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Safeguard OSH Solutions - Thomson Reuters

Safeguard OSH Solutions - Thomson Reuters



Safeguard Magazine

Editorial—Disruptive times

Having Helen Kelly present at this year’s NZ Workplace Health & Safety Awards to receive her lifetime achievement award electrified the more than 500 people present in the room.

The moment MC Nadine Chalmers-Ross mentioned her name there was spontaneous applause, and the standing ovation when she made her way to the podium was long, loud and emotional.

“I am not retired,” she told the crowd, to cheers and more applause. But she is unwell, and she cannot go on forever fighting for a better deal for workers. Who among us will carry on the struggle to speak truth to power?

There are multiple strands to this quest. We all know that if you see something unsafe you speak up about it. Same if you have concerns about workers being exposed to things that could make them unwell.

But what if you are worried that your organisation – or your client – is headed in the wrong direction? Or your entire industry sector, or your professional body? That takes a bit more courage.

Earlier in the day Drew Rae had offered an interesting perspective on power. Speaking at the Safeguard conference he said it was time for health and safety practitioners to give away their power to the workers and trust them to do the right thing.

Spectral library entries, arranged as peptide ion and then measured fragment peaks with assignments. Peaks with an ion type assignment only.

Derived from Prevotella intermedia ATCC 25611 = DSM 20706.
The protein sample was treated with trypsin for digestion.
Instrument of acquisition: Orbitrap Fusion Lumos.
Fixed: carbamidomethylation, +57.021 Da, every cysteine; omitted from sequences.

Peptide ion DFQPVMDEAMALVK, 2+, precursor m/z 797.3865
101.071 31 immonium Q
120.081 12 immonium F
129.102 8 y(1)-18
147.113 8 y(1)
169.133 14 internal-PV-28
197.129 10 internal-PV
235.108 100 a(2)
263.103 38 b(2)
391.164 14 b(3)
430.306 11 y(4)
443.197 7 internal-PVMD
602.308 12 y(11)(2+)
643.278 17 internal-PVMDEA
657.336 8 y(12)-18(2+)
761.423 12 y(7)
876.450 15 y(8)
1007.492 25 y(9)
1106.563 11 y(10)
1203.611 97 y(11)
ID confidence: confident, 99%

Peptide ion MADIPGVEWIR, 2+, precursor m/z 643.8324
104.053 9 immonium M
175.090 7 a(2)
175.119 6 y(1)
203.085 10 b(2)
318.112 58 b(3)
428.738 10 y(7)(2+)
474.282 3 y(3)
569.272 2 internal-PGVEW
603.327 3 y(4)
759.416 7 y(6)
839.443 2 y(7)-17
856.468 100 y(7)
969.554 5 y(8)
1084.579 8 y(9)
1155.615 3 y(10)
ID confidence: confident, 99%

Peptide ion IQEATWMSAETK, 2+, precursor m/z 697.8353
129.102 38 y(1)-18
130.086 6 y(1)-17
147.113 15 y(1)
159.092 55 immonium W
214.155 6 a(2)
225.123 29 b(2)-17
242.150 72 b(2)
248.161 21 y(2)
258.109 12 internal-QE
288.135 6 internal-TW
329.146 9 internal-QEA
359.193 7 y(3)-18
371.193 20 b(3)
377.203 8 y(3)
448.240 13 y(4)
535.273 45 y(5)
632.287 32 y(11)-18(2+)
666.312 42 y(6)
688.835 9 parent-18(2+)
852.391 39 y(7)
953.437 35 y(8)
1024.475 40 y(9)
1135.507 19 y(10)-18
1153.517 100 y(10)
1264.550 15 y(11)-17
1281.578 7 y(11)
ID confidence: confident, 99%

The pendulum keeps swinging, he said, between focusing on H&S systems and on worker behaviour. Either way it boils down to autocratic managerialism and is long out of date.

He also posed an excellent question: how do we get health and safety people engaged in their organisation’s work, rather than how do we engage workers in health and safety? That way H&S people become more influential because more industry-competent. They no longer need formal power.

This is disruptive thinking at its best, and led to some discussion about which kind of person you would short-list for a H&S role: a traditional “professional”, an “inspirer”, or a “disruptor”? Not for nothing was the conference billed under the heading Brave New World. Times are a-changing, and we must all keep up.

Which leads me back to the awards night, and the remarks by Laurie Collins as he accepted his award as most influential employee. A union man to his boots with the courage to be a disruptor when necessary, he issued a challenge to the chief executives in the room: do not be afraid of unions, he said, as they offer a way to connect workers with the executive.

Sad to say there are some health and safety practitioners who all but roll their eyes whenever unions are mentioned. They forget two things: that health and safety began with the unions in the 19th century; and that we are all stronger when we work collectively for the common good.

“Unfortunately we live in a world with not enough Helen Kellys,” said Collins.

Hear, hear. She is a proven courageous campaigner. Let us all be inspired by her example and carry on her work to embrace disruptive thinking and never accept the status quo.

PETER BATEMAN @safeguardnz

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